Our research program takes a broad approach to understanding how biodiversity is organized in
both natural and built ecosystems.
Biodiversity is generally defined as the number and variety of organisms found within a specified geographic region. It is a multi-scale phenomena, with regional-scale patterns comprised of local assemblage structure and inter-habitat compositional turnover.
Biodiversity in River Networks. Riverine ecosystems are a common feature on the landscape, and present a challenge to the contemporary model of what maintains biodiversity at multiple scales (i.e., metacommunity) because:
- they are dendritic systems in that they are linear branching
- dispersal of most organisms is constrained to the river corridor; and
- most dispersal is directional along the linear structure of the corridors and is influenced by water flow.
With the metacommunity framework in mind, we I have uncovered, repeatedly, that biodiversity patterns are shaped by different assembly mechanisms at different locations in the river network. We used a macroecological approach to identify this pattern first, then followed with in-stream experiments, surveys, and flume experiments to test this idea. To date, results corroborate original hypothesis of increased dispersal-driven community assembly in well-connected sections of networks and increased environmental influence in isolated sections.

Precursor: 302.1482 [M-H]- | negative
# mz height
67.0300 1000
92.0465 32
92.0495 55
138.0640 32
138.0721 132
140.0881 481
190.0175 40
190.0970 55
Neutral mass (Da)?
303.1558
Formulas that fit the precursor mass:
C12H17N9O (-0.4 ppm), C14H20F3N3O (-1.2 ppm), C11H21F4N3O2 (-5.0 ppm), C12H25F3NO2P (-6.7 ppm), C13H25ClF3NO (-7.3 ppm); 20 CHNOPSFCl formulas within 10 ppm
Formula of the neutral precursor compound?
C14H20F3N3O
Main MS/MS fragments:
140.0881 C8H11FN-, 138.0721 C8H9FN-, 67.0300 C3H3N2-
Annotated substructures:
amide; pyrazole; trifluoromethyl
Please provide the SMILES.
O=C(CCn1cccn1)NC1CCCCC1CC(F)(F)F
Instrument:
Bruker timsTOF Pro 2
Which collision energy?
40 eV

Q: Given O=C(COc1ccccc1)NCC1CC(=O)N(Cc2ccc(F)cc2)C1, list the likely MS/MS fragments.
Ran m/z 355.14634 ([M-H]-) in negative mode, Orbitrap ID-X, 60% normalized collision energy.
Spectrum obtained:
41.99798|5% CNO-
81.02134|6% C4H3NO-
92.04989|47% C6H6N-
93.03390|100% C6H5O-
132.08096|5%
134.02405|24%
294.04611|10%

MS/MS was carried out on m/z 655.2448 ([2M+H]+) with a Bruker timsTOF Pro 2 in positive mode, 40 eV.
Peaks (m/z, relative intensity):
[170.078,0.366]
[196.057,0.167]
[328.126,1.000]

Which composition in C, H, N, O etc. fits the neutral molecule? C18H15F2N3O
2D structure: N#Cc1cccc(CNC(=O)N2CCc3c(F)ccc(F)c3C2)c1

Riparian Species Loss and Ecosystem Functioning in Streams. We maintain a keen interest in understanding how species loss in detritus-based ecosystems has consequences for carbon processing, which in turn, has consequences for water quality. Loss of tree species translates into loss of leaf litter species, with implications for important ecosystem processes, namely carbon mineralization. This is important in small, forested streams where the majority of energy is derived from streamside vegetation. I have published extensively on the subject, both in basic and applied contexts.